Progress Monitoring

RTI places a heavy emphasis on data based decision making, therefore an effective method of monitoring student progress is essential. Progress monitoring involves three components: 1) determining student levels, 2) monitoring student progress, and 3) adjusting instruction based on data. When implementing RTI in ones classroom it is suggested that a systematic method for assessing student achievement at frequent intervals be developed. This systematic method should set clear checkpoints so that no student continues to fail because of instruction that is not effective for his or her learning needs (text 2). These checkpoints should be at clear frequencies and durations.

Curriculum Based Measurement (CBM) is suggested as a simple process for gathering and charting data. CBM supports a teacher in determining how students in their classrooms are progressing in academic areas. When using this system a student will be tested briefly each week. The students score is then compared to his or her expected performance on that content for the current school year. For more information and resources on CBM visit the National Center for Learning Disabilities.

Progress Monitoring – Basic steps:

  1. Define the behavior/skill/ability/aptitude. The definition should be observable, measurable, alterable and specific.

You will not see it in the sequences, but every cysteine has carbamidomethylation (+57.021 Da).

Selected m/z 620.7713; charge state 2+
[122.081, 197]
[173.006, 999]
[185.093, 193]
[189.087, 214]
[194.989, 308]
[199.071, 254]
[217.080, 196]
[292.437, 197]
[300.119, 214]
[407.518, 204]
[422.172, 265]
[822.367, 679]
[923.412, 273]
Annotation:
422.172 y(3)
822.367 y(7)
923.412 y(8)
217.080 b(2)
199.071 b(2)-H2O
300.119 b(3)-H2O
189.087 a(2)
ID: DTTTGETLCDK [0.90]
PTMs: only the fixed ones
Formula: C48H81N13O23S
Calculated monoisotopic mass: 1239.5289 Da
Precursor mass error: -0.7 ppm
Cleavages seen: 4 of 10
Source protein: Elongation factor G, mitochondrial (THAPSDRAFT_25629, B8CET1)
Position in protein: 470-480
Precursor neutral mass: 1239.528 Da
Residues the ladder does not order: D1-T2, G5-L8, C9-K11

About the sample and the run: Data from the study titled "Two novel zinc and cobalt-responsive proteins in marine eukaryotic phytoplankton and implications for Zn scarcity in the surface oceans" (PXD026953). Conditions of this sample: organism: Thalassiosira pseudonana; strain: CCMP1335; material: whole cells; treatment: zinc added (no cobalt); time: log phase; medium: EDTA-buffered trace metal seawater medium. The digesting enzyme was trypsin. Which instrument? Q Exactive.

2. Select the measurement strategy/procedure/tool for collecting the data. Determine how the data will be collected, what material will be used (i.e. text/quiz/homework), in what setting the data will be gathered and who is responsible.
  3. Establish the student’s baseline. This must be accurate, therefore should be the result of a variety of different measurements.
  4. Create a goal. The goal should be SMART (specific, measureable, achievable, relevant, time specific). The baseline will be on one end of the progress monitoring chart and the goal will be on the other.
  5. Develop a chart. A key component of the chart is the structured assessment interval where a line will be drawn connecting the baseline to the goal. This line will depict the approximate trend that the data points will follow if the student is to reach that goal by the projected time (i.e. year end). Any serious deviations from this line will suggest that either a new intervention or an adjusted goal be determined if the students progress appears too far off.